The Intimacy of Will

I was once teaching this subject in a Torah class. One woman, a very intelligent and no-nonsense type lady, had a major problem with the concept that God would want anything from people. She kept saying that it didn’t make any sense. I told her that that was exactly right: it didn’t make any sense. But she kept struggling with the idea, because she wanted to understand our relationship with God in practical terms. But our relationship with God is not practical. It is wonderfully impractical, and that is precisely what makes it so intimate.

“I know you to be a competent and responsible adult,” I said to her, “and I am certain that if you wanted flowers on your wedding anniversary, you would have no problem finding them, paying for them and bringing them home all by yourself. You could even write yourself a note to attach to them. So, tell me, why do you want your husband to do something for you that you are perfectly capable of doing yourself?” She immediately understood the point. One cannot understand God’s relationship with His creations from a cold and analytical perspective, because God’s relationship with us is not rational. It’s not about practicality. It’s about desire, and desire is not rational. It is not sub-intelligent but supra-intelligent: it transcends logic. After all, that is what every good romance is about—a commitment that transcends logic. In this romance, God reveals to us His very irrational desire for us to be close to Him. And, as in any romance, the most meaningful and intimate bond is forged through the fulfillment of irrational desire. We are free to choose whether or not to comply with God’s will for us, but we don’t ask God to prove that His will is valid. It is as valid as He is.

This is the amazing thing about desire. Desire transcends all else. Desire is the window to vulnerability, bonding and intimacy. The fact that God has a will for us, and shares that will with us, means that He has made Himself available to us to connect to Him in the most meaningful way.

The Opportunity to Connect

As we mentioned earlier, God expresses His will by giving us a commandment. The Hebrew word mitzvah is often colloquially used to mean “a good deed”; more plainly translated, it means “a commandment.” However, the word mitzvah means so much more: it comes from the word tzavsa, which means “connection.” A mitzvah is a connection, or an opportunity to connect. The fulfillment of will connects us where intellect falls short. In other words, it is action, more than feelings, more than understanding and more than faith, that actually connects us to God. This is a quintessentially Jewish concept.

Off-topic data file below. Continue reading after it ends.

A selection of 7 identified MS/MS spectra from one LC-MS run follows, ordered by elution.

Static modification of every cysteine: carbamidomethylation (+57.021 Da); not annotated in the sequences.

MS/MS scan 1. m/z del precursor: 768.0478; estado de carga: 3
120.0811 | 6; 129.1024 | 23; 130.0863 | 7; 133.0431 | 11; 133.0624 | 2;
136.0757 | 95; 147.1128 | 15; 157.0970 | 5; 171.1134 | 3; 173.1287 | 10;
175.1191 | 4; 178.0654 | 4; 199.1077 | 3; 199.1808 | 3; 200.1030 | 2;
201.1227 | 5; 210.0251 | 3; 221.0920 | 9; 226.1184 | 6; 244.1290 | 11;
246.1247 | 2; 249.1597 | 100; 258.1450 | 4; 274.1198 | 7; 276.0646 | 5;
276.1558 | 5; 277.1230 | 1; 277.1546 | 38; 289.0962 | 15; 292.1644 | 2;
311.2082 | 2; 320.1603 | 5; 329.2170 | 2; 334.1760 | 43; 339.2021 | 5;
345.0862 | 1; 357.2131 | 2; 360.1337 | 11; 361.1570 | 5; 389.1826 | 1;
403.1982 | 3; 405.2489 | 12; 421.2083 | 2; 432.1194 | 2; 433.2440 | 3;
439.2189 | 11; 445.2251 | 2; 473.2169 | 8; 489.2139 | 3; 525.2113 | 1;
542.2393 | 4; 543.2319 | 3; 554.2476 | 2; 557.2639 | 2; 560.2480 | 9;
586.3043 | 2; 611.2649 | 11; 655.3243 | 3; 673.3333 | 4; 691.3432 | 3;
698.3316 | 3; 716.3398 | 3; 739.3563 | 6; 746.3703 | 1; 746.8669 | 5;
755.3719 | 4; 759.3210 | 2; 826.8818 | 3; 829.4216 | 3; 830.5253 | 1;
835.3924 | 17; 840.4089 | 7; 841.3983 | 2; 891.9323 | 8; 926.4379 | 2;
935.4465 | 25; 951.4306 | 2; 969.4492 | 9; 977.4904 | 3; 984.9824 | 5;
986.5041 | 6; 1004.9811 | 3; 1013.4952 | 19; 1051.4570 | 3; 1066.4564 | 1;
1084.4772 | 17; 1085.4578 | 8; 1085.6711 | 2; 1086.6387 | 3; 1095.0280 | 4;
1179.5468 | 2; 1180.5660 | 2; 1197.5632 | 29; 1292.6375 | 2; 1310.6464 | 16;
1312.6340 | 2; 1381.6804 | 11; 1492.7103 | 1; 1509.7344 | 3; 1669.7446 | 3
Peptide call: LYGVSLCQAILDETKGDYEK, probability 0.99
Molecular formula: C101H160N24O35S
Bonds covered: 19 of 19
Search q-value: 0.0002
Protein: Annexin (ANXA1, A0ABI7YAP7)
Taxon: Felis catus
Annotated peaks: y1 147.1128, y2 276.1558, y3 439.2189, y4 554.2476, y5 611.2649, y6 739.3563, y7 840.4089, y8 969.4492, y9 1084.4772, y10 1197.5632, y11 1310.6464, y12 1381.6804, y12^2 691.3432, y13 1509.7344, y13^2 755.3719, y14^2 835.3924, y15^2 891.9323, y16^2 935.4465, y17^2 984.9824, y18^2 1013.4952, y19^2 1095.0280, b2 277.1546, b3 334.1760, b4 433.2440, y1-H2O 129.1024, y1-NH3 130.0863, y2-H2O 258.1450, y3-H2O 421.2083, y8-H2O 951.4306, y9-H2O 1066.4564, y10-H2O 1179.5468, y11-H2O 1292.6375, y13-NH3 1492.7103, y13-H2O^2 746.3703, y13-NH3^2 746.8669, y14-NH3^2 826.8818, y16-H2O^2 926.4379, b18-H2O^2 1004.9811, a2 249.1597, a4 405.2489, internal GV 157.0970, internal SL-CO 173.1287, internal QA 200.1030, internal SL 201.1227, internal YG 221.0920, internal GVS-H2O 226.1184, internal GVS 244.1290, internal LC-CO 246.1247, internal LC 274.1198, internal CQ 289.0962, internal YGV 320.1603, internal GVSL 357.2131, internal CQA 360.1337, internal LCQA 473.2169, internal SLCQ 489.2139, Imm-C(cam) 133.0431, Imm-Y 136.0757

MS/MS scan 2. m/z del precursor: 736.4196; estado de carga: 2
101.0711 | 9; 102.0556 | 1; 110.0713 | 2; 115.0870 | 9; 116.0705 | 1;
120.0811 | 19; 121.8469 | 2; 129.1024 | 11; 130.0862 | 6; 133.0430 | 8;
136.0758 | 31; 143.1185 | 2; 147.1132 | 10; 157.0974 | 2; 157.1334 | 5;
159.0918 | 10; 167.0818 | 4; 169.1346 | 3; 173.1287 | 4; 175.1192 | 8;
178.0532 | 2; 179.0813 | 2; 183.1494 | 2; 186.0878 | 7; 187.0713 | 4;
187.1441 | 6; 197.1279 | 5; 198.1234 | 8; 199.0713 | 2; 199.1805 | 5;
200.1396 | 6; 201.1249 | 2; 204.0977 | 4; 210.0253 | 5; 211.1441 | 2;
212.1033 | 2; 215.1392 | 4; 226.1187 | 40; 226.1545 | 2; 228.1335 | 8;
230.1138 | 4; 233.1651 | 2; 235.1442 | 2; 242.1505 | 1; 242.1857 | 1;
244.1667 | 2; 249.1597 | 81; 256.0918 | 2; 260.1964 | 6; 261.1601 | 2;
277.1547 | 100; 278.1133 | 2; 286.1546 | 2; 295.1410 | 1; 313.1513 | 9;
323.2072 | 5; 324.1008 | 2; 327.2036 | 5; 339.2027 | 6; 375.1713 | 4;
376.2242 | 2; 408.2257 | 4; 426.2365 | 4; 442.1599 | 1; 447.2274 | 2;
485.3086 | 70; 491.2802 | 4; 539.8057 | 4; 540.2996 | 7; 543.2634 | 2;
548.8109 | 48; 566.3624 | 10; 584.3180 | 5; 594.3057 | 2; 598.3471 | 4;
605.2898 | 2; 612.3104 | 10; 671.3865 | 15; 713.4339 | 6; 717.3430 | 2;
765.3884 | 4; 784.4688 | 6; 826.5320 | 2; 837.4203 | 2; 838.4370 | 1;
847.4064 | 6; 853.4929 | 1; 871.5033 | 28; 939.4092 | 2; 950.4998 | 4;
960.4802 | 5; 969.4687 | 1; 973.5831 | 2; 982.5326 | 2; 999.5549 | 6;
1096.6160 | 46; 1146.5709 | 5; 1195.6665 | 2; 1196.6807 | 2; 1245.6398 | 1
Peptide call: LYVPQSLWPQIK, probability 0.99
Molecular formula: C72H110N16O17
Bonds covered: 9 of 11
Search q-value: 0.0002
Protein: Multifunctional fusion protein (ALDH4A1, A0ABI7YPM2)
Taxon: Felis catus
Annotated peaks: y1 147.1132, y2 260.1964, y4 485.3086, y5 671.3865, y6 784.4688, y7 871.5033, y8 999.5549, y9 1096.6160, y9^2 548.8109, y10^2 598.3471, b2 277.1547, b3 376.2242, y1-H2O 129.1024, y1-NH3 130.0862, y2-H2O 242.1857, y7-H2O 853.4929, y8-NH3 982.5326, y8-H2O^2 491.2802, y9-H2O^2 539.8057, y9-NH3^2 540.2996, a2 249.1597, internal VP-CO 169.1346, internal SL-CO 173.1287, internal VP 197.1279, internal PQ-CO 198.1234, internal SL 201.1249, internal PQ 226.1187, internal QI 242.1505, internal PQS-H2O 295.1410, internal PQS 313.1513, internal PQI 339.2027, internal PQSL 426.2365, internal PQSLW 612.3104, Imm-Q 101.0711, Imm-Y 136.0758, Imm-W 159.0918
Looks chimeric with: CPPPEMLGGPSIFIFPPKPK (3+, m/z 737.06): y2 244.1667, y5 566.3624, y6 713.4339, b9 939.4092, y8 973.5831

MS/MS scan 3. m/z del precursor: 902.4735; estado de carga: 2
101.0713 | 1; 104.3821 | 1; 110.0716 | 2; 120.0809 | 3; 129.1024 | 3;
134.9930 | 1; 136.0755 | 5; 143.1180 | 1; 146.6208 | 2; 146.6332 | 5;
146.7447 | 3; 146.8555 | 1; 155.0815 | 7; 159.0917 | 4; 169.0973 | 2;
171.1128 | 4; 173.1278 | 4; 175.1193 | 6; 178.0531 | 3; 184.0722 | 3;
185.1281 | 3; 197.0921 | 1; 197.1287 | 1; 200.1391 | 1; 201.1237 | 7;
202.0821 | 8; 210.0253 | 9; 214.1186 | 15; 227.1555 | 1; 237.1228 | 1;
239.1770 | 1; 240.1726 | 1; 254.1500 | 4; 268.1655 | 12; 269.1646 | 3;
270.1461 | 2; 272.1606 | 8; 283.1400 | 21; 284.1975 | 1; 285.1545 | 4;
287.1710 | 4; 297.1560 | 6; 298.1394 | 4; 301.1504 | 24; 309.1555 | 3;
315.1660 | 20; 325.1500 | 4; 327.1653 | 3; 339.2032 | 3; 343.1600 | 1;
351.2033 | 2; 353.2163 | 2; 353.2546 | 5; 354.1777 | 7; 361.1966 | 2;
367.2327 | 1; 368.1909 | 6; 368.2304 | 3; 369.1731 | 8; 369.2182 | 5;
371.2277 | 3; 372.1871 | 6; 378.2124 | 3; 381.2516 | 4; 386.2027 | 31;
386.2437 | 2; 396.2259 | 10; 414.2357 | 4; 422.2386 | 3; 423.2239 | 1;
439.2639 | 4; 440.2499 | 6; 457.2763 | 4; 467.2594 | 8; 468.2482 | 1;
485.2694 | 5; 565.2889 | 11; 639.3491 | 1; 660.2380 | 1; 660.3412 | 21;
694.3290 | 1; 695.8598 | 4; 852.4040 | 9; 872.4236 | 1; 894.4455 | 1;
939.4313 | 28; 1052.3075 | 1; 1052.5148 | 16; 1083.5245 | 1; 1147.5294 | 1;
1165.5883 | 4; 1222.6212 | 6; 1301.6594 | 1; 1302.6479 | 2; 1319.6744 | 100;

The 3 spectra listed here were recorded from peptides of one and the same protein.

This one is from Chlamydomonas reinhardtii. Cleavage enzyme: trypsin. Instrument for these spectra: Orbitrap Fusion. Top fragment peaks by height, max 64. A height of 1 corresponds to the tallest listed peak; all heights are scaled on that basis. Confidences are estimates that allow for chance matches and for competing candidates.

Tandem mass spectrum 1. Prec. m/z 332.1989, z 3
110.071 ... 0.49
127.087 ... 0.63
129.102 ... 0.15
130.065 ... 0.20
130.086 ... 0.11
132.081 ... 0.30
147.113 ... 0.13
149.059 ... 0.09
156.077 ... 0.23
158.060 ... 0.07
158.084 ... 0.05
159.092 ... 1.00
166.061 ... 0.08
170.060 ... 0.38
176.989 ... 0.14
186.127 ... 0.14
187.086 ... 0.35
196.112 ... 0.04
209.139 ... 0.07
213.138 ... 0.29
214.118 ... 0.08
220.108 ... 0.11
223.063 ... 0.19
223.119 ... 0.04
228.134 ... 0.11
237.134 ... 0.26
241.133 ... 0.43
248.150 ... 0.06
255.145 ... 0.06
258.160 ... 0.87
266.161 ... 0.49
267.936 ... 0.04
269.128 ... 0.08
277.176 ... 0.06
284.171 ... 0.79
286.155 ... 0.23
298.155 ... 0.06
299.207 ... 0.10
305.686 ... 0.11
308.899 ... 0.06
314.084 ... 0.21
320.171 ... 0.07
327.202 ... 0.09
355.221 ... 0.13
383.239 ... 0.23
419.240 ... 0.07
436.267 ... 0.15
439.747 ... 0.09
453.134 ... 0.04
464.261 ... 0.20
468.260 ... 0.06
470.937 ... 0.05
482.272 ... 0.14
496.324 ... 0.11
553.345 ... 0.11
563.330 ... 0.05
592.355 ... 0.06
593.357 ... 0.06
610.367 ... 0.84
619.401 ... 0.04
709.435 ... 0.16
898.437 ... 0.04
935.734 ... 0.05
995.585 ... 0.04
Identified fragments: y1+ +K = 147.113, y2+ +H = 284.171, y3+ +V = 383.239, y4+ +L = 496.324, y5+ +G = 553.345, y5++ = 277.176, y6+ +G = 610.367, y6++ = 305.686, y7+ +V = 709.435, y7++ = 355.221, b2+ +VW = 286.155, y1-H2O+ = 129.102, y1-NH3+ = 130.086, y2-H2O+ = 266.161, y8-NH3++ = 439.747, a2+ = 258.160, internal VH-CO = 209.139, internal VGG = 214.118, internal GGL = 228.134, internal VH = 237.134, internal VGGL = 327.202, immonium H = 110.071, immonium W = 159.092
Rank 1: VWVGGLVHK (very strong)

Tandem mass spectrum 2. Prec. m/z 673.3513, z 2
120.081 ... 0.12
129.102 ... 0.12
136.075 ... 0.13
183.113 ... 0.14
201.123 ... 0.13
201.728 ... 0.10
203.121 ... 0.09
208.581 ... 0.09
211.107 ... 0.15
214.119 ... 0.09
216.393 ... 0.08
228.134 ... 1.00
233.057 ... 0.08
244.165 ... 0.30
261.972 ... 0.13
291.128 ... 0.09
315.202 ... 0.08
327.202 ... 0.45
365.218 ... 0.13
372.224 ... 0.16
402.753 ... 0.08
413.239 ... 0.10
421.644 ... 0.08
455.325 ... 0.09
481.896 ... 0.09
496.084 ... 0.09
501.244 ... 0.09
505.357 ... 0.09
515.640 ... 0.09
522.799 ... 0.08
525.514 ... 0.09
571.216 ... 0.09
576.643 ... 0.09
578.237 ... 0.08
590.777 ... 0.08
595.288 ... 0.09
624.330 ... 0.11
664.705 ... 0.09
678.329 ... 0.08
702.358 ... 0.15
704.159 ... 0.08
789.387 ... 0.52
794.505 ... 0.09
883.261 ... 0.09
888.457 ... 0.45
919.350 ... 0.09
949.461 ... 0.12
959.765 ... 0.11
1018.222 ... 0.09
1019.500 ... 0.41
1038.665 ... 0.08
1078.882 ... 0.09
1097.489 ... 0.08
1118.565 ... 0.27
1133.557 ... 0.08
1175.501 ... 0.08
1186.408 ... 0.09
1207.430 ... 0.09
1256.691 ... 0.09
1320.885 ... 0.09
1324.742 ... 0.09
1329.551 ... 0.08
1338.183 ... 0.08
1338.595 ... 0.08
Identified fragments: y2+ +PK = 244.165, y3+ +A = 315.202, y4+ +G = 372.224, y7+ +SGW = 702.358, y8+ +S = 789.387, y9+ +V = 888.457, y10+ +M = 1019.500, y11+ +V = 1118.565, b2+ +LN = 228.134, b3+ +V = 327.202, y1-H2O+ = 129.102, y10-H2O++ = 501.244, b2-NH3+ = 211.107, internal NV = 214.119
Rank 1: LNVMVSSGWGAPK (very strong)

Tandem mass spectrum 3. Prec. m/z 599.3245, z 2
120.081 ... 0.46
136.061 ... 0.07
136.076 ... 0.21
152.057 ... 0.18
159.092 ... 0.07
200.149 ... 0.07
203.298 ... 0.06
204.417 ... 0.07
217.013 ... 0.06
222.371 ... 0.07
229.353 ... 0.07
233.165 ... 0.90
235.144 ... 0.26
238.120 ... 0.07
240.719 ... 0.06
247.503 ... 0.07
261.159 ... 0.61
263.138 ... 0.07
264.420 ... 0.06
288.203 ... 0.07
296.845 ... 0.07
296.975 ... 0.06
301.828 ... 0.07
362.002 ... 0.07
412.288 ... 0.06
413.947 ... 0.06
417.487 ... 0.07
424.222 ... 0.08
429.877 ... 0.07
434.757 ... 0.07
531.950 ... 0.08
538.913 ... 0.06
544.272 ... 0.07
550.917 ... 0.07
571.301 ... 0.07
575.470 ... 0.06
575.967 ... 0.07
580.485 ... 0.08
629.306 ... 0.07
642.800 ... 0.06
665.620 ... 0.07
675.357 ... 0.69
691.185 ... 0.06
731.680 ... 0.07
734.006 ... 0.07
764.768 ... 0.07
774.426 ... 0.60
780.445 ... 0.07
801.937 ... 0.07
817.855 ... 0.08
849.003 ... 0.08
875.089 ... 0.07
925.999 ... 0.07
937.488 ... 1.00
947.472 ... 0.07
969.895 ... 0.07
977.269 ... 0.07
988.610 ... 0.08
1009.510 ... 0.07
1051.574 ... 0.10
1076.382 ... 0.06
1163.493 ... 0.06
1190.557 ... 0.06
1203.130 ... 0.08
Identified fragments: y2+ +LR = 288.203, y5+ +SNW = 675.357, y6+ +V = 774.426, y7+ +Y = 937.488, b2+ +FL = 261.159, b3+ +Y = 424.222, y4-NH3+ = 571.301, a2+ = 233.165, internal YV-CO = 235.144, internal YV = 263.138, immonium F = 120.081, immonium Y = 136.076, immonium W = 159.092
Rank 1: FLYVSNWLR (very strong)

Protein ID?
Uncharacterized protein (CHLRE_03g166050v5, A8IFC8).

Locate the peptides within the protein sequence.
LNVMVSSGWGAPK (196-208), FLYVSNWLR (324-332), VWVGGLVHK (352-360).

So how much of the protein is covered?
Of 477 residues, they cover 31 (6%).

At Sinai, when Moses asked the people if they were ready to accept God’s commandments, they responded, “We will do, and we will understand” (Exodus 24:7). If we wanted to understand and then do, we would likely never understand, and we would certainly never do. By doing, even without understanding, we connect to God—and ultimately also come to understand Him to the extent that we can. We cannot intellectualize our way into a meaningful relationship with God. Our finite minds cannot grasp Him. But we can become wonderfully united with Him through the fulfillment of His will, and for that there is no mental prerequisite.

To state it bluntly, just having a “God of our understanding” is not enough for us—even if we understand our God to be powerful, caring, forgiving, and all of the other qualities we have previously discussed. We must also know that God has a will, so that despite our limited understanding of Him, we can always connect to Him through simple action.

Remember the woman whom I asked why she didn’t buy herself flowers on her anniversary? There is an epilogue to that story. As it turns out, this woman had a hard time expressing her desires to her husband. She didn’t actually send herself flowers, but pretty close. She felt that she was being responsible and self-sufficient by taking care of herself. At the same time, she felt disappointed that her husband failed to read her mind and do the things for her that she wanted. Some time after our discussion, her husband approached me and thanked me for improving their marriage. He said that he had been frustrated that he did not know how to connect to his wife. This changed when she started sharing with him her wants and desires, even regarding things that she would normally have taken care of herself. Essentially, she hadn’t realized that by failing to express her will, she was actually depriving her husband of the opportunity to connect to her.

By having a will for us, God lets us be connected to Him. He invites us to become an extension of His will. In so doing, He gives us a gift. He allows us to be of significance. He tells us that we matter to Him in the most profound way.

The Opportunity to Transcend